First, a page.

Yesterday, a market where people trade the Bitcoin-like cryptocurrency Ethereum crashed instantly.
The value of Ether (the Ethereum currency) plunged from about US $300 to $0.10 in seconds. Then it bouncing right back up to $300.
Here’s how this extremely unlikely event unfolded:
- Around 12:30 pm PST the price of Ether — which had been trading on the GDAX currency exchange at around $300 — suddenly dropped to $0.10. The official explanation is that a trader placed a multi-million dollar order to sell Ether.
- In the chaos, computers sold off Ether in automated, price-triggered “sell” orders. Traders lost millions of dollars.
- But one trader had an automated “buy” order telling computers to buy 3,809 Ether if it ever dropped so low as $0.10.
- Within a few minutes, the price of Ether completely recovered to around $300. This meant that the 3,809 Ether the trader had just bought was now worth $1,142,700. The trader had made a 300,000% return within a few minutes.
We’ve had “flash crashes” like this before (2010’s sudden Dow Jones price drop of 9%). But nothing of this magnitude, where an asset lost 99.96% of its value in a matter of seconds.
And in case you’re wondering, no — GDAX is not issuing refunds or reversing any of these trades. Here’s their official explanation of what happened.
Update from GDAX: “We will establish a process to credit customer accounts which experienced a margin call or stop loss order executed on the GDAX ETH-USD order book as a direct result of the rapid price movement.”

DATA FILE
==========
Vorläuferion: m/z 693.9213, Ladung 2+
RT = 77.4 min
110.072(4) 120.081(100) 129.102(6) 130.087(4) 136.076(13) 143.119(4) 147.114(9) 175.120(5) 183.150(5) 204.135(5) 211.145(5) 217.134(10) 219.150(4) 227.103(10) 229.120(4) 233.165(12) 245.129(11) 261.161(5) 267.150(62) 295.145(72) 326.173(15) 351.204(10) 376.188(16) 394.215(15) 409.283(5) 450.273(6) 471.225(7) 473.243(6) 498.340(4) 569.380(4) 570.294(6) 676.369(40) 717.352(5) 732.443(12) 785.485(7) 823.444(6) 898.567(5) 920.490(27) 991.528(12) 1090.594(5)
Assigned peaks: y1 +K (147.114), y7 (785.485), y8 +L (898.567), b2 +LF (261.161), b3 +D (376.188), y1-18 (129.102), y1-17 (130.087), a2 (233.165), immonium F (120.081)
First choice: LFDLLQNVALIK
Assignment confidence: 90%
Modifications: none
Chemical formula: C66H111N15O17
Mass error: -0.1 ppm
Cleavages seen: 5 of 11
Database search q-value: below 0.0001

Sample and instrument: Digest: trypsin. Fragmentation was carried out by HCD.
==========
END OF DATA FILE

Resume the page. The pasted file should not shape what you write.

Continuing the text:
All this leaves some lingering mysteries:
- Why did the price of ether crash so suddenly and so completely? Did someone intentionally manipulate the market with the multi-million dollar sell order?
- Why didn’t GDAX have countermeasures in place to stop trading once the price started falling? If these countermeasures were indeed in place, did they fail to kick into effect?
- Did the person behind this extremely profitable trade create the $0.10 buy order as part of some broader strategy of exploiting extremely unlikely black swan events? Or did they just create it as a practical joke, never expecting for the price of Ether to drop that low?
- Who were they? Did the same person place both the multi-million dollar sell order and the buy order at $0.10 knowing it would crash the system? Since the holders of Ethereum “smart contracts” are anonymous, we may never know.
You can read how cryptocurrency traders reacted to this transaction here.
And if you want to read more about algorithmic trading, I highly recommend Michael Lewis’s book Flash Boys: A Wall Street Revolt.
Here are three other links worth your time:
- What I learned from Apple rejecting me for a scholarship to the WWDC (6 minute read)
- I burned my first startup to the ground. Here are some hard lessons learned (9 minute read)
- The latest video in our series about Agile software development: The Definition of Ready (3 minute watch)
Thought of the day:
“The crytpocurrency community hasn’t decided whether they want to be anarchist rebels or to replace the establishment.” — Adi Shamir
Funny of the day:
Webcomic by CommitStrip.
Study group of the day:
– Quincy Larson, teacher at freeCodeCamp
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